Fitzalan, Richard (1267-1302) (DNB00)
FITZALAN, RICHARD I, Earl of Arundel (1267–1302), was the son of John III Fitzalan, lord of Arundel, by his wife Isabella, daughter of Roger Mortimer of Wigmore, and was therefore the grandson of John II Fitzalan [q. v.] He was probably born on 3 Feb. 1267 (Eyton, vii. 258, but cf. Calendarium Genealogicum, i. 347, which makes him a little older). His father died when he was five years old, and his estates were scandalously wasted by his grandmother Matilda, and her second husband, Richard de Amundeville (Eyton, iv. 122). He was himself, however, under the wardship of his grandfather, Mortimer, though several custodians, among whom was his mother (1280), successively held his castle of Arundel. In 1287 he received his first writ of summons against the rebel Rhys ap Maredudd, and was enjoined to reside on his Shropshire estates until the revolt was put down (Parl. Writs, i. 599). He is there described as Richard Fitzalan, but in 1292 he is called Earl of Arundel in his pleas, in answer to writs of quo warranto (Placita de quo warranto, pp. 681, 687). It is said, without much evidence, that he had been created earl in 1289 (Vincent, Discovery, p. 25), when he was knighted by Edward I. But the title was loosely and occasionally assigned to his father and grandfather also, though certainly without any formal warranty, for the doctrine of the act of 11 Henry VI, that all who possessed the castle of Arundel became earls without other title, was certainly not law in the thirteenth century (Lords' Report on the Dignity of a Peer, but cf. Dugdale, Baronage, i. 315). In 1292 his zeal to join the army was the excuse for a humiliating submission to Bishop Gilbert of Chichester, after a quarrel about his right of hunting in Houghton forest (Tierney, pp. 203-7, from Bishop Rede's Register). In 1294 he was again spoken of as earl in his appointment to command the forces sent to relieve Bere Castle, threatened by the Welsh insurgent Madoc (Parl. Writs, i. 599). In all subsequent writs he equally enjoys that title, though his absence in Gascony prevented his being summoned to the model parliament of 1295. In 1297 he again served in Gascony. In 1298, 1299, and 1300 he held command in Scotland, and in the latter year appeared, a 'beau chevalier et bien amé' and 'richement armé,' at the siege of Carlaverock (Nicolas, Siege of Carlaverock, p. 50). His last attendance in parliament was in 1301 at Lincoln, where he was one of the signatories of the famous letter to the pope. His last military summons was to Carlisle for 24 June 1301. He died on 9 March 1302 (Doyle, i. 70).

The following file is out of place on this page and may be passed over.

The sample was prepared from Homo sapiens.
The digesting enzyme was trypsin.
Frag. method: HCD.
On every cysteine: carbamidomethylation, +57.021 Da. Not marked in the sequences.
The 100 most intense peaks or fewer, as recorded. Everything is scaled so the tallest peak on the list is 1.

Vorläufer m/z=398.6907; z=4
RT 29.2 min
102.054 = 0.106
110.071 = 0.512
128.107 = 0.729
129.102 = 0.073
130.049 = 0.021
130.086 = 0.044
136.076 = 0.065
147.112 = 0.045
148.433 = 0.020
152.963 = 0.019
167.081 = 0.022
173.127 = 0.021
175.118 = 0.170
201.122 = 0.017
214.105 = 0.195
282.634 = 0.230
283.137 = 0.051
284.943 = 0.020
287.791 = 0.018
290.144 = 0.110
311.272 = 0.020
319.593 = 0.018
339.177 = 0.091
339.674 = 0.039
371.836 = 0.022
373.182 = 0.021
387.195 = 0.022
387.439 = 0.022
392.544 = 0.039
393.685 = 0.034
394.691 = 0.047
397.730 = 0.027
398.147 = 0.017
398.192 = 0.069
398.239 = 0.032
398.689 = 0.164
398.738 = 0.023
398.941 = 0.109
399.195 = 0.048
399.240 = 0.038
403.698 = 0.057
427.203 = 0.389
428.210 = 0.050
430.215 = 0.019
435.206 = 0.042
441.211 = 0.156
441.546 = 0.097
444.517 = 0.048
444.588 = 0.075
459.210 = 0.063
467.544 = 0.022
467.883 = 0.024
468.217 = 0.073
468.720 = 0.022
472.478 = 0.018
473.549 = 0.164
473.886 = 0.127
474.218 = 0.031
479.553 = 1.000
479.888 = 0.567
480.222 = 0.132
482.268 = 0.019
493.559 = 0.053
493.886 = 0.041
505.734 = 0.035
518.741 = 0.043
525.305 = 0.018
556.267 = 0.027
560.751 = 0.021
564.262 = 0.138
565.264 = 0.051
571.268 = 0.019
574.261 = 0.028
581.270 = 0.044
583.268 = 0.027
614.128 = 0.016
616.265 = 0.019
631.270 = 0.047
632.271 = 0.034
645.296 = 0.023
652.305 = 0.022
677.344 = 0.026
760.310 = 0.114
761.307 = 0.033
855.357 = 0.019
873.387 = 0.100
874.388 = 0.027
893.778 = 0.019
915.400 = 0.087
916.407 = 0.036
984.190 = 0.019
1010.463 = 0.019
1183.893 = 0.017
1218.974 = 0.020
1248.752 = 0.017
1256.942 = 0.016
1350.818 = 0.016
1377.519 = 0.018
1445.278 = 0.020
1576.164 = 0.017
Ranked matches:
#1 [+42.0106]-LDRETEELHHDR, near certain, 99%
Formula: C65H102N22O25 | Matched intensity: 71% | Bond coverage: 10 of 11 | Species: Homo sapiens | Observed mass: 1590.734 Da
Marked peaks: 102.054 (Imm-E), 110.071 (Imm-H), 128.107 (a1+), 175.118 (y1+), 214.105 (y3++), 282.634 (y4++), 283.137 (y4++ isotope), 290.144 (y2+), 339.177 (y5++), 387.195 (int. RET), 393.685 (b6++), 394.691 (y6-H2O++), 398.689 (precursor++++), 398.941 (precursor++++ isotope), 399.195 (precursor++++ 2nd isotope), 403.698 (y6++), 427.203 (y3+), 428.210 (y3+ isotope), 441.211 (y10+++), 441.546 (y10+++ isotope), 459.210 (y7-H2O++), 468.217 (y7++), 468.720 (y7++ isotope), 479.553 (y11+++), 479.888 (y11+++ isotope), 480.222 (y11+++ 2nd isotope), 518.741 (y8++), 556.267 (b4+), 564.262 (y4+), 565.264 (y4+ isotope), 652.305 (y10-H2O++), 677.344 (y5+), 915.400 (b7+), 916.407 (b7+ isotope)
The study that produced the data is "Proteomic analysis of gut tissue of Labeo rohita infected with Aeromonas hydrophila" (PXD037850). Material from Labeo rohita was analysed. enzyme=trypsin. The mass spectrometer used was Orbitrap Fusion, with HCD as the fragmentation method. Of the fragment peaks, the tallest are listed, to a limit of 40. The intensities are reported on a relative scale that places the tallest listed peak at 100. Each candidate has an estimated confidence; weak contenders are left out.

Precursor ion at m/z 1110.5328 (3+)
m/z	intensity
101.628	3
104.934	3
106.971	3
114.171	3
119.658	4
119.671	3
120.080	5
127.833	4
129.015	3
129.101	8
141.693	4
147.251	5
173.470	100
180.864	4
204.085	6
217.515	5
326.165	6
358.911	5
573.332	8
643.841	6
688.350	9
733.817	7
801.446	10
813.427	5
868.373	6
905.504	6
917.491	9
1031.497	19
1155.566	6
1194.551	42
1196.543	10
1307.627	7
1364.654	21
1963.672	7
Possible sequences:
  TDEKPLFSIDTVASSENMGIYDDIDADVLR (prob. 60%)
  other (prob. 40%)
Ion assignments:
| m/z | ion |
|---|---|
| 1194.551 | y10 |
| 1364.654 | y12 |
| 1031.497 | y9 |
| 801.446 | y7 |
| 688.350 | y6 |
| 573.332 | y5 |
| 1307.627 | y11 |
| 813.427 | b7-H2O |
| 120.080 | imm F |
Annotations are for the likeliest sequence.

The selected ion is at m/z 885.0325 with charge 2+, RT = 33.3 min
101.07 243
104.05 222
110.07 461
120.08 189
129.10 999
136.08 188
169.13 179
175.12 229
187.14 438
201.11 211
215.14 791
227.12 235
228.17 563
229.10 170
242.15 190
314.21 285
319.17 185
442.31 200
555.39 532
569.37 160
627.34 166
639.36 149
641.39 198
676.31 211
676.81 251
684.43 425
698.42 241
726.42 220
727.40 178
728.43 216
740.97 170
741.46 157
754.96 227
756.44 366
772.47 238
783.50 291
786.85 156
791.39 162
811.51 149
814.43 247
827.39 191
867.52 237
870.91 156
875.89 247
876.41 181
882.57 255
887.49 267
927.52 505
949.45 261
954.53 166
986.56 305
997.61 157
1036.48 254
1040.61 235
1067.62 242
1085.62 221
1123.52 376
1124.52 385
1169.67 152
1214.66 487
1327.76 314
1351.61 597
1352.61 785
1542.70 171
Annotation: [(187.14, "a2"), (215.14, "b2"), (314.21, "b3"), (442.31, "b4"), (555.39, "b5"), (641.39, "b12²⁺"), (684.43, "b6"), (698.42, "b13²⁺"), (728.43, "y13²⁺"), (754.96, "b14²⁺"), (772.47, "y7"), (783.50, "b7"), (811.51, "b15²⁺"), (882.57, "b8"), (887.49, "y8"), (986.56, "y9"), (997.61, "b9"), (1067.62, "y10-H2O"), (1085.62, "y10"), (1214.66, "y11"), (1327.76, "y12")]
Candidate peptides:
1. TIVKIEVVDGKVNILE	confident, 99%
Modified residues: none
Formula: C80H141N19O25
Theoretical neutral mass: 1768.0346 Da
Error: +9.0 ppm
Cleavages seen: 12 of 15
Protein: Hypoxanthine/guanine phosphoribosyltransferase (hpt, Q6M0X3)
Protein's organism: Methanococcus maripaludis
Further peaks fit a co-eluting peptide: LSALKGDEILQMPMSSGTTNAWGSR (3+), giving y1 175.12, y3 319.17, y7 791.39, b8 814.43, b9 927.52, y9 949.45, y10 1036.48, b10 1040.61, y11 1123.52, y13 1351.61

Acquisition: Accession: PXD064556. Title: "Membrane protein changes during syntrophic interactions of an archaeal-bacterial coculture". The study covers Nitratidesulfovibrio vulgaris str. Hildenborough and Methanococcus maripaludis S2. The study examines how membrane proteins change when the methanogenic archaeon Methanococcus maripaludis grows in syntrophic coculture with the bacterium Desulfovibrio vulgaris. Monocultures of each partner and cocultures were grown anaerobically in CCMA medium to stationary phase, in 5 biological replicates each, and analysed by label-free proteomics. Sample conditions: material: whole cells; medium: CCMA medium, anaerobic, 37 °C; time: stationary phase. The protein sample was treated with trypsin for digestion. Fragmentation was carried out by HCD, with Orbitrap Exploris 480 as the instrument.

Fitzalan married Alice or Alisona, daughter of Thomas I, marquis of Saluzzo (Muletti, Memorie Storico-diplomatiche di Saluzzo, ii. 508), an alliance which is thought to point to a lengthened sojourn in Italy in his youth. By her he left two sons, of whom the elder, Edmund Fitzalan [q. v.], succeeded him, while the younger, John, was still alive in 1375 (Nicolas, Testamenta Vetusta, p. 94). Of their two daughters, one, Maud, married Philip, lord Burnell, and the other, Margaret, married William Botiler of Wem (Dugdale, i. 315).[Parliamentary Writs, i. 599-600; Calendarium Genealogicum, ii. 622; Nicolas's Le Siège de Carlaverock, pp. 50, 283-5; Doyle's Official Baronage, i. 69-70; Dugdale's Baronage, i. 315; Eyton's Shropshire, iv. 122, 123, vii. 260-1; Lords' Report on the Dignity of a Peer, pp. 420, 421; Tierney's Hist. of Arundel, pp. 201-12.]